Also, that's probably extending the Gregorian Calendar backward, but it was the Julian until 1582. (On the other hand, I think maybe in that year the date was shifted so that it would match up during Jesus' life, so perhaps that is still accurate.)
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jestingrabbit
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### Re: The Doomsday Rule

I seem to remember that the standard *nix cal program transitions from Gregorian to Julian at the appropriate time, so depending on what phlip used that might not be what a Gregorian 1 AD would be.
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phlip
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### Re: The Doomsday Rule

Hmm, you seem to be right... "cal 100" gives a leap year, but "cal 1900" doesn't.

But it's not perfect, it reports the year AD 4 as a leap year, but according to Wikipedia, it wasn't a leap year, 'cause they were still working out the kinks at that time. So all the dates up to 28 February 4 are presumably off by one, and 1 January AD 1, in the Julian calendar (more accurately, 1 January in the Julian calendar in the year later called AD 1) was a Sunday, not a Saturday.

In the Gregorian calendar, the days follow a 400-year cycle... the calendar for 1600 and the calendar for 2000 are identical, for example. So what the Gregorian calendar would call AD 1 starts on the same day as, say, AD 2001, which started on a Monday.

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enum ಠ_ಠ {°□°╰=1, °Д°╰, ಠ益ಠ╰};void ┻━┻︵​╰(ಠ_ಠ ⚠) {exit((int)⚠);}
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gmalivuk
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### Re: The Doomsday Rule

phlip wrote:In the Gregorian calendar, the days follow a 400-year cycle...
Yeah, though within each century the 28-year cycle is more useful to work with mentally (also the fact that every 12 years, dates move one day forward in the week).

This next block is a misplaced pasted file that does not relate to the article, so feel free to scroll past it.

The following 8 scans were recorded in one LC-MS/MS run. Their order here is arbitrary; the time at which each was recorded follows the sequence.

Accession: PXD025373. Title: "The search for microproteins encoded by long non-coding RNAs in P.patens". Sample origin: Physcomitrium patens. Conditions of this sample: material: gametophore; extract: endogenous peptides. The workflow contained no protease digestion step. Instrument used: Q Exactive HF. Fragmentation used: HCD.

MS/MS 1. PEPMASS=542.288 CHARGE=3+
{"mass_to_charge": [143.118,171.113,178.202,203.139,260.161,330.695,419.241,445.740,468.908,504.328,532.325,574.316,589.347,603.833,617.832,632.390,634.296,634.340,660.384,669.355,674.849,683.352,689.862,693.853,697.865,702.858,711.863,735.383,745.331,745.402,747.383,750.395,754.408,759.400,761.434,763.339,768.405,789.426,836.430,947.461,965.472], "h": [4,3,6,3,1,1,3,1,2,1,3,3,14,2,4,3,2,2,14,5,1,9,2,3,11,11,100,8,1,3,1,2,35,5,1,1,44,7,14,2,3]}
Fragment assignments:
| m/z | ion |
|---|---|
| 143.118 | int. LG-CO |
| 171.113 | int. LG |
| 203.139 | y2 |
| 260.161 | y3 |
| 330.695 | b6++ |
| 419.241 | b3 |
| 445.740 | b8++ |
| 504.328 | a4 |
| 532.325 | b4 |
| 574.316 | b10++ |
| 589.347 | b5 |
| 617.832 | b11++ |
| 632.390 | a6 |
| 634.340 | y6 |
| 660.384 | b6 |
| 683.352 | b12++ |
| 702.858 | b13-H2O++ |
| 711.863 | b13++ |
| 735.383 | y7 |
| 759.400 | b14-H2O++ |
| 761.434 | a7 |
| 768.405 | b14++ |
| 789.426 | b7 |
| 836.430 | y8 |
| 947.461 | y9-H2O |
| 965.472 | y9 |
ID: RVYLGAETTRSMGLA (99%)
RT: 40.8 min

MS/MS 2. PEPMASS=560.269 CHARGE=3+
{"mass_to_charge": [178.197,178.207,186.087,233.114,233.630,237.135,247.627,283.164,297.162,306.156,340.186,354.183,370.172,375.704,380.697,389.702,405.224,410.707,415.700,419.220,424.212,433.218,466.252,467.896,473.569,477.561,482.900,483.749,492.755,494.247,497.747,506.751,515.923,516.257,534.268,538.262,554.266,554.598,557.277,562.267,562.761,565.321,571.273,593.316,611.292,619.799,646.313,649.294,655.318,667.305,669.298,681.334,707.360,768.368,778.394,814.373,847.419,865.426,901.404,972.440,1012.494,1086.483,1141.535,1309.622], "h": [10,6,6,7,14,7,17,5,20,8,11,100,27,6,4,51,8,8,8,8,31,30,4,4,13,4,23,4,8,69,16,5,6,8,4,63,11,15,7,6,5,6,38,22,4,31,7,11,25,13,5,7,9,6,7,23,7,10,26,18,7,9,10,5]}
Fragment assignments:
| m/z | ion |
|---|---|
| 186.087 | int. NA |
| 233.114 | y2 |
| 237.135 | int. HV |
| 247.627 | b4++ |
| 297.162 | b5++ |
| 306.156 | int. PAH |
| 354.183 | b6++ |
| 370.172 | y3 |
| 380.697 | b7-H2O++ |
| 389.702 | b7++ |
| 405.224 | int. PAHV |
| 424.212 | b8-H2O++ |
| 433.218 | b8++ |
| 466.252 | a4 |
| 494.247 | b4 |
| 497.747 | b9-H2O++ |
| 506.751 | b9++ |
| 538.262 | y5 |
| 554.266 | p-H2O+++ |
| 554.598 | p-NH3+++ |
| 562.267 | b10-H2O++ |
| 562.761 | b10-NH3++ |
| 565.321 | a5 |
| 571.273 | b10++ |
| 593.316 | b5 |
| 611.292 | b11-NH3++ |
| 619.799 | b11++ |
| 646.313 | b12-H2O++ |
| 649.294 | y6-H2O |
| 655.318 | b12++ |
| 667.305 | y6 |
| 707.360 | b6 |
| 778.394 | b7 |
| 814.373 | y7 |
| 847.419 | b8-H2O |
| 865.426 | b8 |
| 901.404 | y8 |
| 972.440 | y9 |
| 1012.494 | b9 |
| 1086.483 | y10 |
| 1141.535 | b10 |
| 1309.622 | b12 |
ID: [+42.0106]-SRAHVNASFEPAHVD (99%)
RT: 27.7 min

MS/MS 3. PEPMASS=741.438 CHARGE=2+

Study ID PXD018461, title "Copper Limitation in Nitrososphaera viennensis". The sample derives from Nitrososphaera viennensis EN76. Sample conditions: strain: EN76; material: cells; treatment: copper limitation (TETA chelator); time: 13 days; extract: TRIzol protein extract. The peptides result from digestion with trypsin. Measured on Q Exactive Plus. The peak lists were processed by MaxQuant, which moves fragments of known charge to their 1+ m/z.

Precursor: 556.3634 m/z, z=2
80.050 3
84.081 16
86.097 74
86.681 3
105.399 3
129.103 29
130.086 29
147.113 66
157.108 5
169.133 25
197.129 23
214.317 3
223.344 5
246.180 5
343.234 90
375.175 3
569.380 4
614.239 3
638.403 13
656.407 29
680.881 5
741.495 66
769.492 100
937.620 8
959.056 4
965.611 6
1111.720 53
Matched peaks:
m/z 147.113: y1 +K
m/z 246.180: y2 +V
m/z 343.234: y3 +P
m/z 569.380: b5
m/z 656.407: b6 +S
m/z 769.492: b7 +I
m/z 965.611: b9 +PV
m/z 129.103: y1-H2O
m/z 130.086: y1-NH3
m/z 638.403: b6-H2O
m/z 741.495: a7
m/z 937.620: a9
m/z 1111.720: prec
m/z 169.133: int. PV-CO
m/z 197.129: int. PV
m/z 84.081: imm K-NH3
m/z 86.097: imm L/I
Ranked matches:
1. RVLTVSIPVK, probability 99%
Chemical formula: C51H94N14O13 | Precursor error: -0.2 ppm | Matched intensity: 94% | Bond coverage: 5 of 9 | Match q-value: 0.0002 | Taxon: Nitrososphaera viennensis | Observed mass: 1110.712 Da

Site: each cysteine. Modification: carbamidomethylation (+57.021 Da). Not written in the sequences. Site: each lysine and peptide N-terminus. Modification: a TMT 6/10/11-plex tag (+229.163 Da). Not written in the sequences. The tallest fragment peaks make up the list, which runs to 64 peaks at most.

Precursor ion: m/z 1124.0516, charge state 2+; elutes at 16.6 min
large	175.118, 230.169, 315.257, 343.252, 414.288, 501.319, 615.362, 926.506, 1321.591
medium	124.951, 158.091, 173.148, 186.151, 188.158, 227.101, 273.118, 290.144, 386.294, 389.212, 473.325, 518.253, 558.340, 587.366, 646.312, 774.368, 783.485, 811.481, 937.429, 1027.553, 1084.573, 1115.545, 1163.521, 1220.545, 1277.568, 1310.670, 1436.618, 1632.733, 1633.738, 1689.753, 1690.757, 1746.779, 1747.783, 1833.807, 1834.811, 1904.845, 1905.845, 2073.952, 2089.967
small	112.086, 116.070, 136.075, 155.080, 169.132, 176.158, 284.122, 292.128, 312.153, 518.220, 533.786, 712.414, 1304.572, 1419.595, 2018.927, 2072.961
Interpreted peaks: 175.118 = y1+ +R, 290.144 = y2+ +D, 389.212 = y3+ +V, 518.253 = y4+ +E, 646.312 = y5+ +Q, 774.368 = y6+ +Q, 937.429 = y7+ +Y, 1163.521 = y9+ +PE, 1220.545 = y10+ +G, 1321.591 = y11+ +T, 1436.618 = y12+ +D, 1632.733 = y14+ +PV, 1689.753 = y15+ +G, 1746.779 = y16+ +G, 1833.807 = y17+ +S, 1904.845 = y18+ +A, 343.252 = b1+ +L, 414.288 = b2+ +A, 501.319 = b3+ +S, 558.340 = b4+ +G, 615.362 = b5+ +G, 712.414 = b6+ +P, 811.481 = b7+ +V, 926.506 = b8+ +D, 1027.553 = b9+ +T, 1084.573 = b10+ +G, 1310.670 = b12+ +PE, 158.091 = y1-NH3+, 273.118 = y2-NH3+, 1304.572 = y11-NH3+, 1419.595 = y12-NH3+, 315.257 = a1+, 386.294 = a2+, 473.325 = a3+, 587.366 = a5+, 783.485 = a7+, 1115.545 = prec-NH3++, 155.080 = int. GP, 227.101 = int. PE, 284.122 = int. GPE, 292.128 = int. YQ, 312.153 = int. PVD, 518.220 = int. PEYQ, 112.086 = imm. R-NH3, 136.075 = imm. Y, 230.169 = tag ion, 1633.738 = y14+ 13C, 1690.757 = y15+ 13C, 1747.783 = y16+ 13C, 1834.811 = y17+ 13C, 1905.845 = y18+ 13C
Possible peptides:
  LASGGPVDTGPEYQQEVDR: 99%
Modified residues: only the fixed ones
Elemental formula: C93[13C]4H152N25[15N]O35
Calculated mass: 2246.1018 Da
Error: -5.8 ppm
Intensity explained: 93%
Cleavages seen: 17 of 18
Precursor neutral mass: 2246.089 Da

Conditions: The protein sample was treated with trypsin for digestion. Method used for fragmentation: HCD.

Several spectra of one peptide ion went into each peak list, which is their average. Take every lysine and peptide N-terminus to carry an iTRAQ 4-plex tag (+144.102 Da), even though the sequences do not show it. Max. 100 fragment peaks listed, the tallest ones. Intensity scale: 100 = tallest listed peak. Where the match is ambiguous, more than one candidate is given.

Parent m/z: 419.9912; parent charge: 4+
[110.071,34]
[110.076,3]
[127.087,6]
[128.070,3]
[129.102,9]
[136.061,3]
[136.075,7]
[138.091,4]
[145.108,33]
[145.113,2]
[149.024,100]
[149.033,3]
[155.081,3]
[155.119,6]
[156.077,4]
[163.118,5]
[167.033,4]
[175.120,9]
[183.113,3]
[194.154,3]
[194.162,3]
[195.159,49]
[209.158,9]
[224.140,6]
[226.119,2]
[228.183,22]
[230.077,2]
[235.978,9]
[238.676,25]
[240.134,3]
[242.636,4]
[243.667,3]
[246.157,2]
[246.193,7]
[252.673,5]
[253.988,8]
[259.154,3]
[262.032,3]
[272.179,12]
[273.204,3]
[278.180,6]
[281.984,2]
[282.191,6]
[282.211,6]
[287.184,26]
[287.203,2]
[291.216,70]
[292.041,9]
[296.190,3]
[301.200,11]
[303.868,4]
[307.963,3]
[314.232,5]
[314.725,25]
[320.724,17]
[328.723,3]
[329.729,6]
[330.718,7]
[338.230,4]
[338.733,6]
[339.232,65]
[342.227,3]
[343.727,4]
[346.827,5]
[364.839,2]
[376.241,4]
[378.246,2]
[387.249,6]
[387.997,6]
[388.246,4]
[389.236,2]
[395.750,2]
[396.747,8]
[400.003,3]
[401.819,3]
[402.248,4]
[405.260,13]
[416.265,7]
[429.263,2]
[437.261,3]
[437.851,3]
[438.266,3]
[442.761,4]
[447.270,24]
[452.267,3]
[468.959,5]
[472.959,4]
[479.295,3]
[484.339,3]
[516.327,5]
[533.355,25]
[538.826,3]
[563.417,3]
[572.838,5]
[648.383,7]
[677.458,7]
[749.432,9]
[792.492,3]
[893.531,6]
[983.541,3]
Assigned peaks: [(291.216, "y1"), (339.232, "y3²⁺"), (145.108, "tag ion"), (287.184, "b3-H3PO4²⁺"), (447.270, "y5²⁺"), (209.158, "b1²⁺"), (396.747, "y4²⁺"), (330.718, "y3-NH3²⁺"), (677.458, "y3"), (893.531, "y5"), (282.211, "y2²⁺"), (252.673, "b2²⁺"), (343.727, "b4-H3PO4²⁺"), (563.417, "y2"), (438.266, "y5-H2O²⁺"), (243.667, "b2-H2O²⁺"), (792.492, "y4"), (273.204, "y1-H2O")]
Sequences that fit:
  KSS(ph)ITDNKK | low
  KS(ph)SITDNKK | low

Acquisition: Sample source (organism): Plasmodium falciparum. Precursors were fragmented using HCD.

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GenericPseudonym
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### Re: The Doomsday Rule

So, there's 2 equations in the article that get the same result, and I'll be explaining the simpler-looking one: $doomsday = [y + floor(y / 4)]mod7 + anchor$
In here, the anchor day is the doomsday of the last xx00 year (i.e. 1900, 2000, 2100, etc.)
[imath]y[/imath] is the last 2 numbers in the year, which also happens to be the number of years since the anchor day.
Basically what this does, is find the number of days since any day of the year the anchor's in, to that same day this year. [imath](365y)mod7 = [(52 * 7 + 1)y]mod7[/imath], and since it IS mod7 you can take out the [imath]52*7[/imath] bit, leaving you with [imath](1 * y) mod7[/imath] or [imath](y)mod7[/imath]
The [imath]floor(y/4)[/imath] bit is kinda obvious, it just adds an extra day every 4 years to account for leap day.
So those two together, and you get [imath][y + floor(y/4)]mod7[/imath]. The [imath]mod7[/imath], in case you hadn't guessed yet, converts the number of days passed into the offset of doomsday from the anchor, which you'll add on now, giving the equation waaay at the top of this post, and on the Wikipedia page.

So that's that. If you see any errors, please point them out so I don't look like an idiot.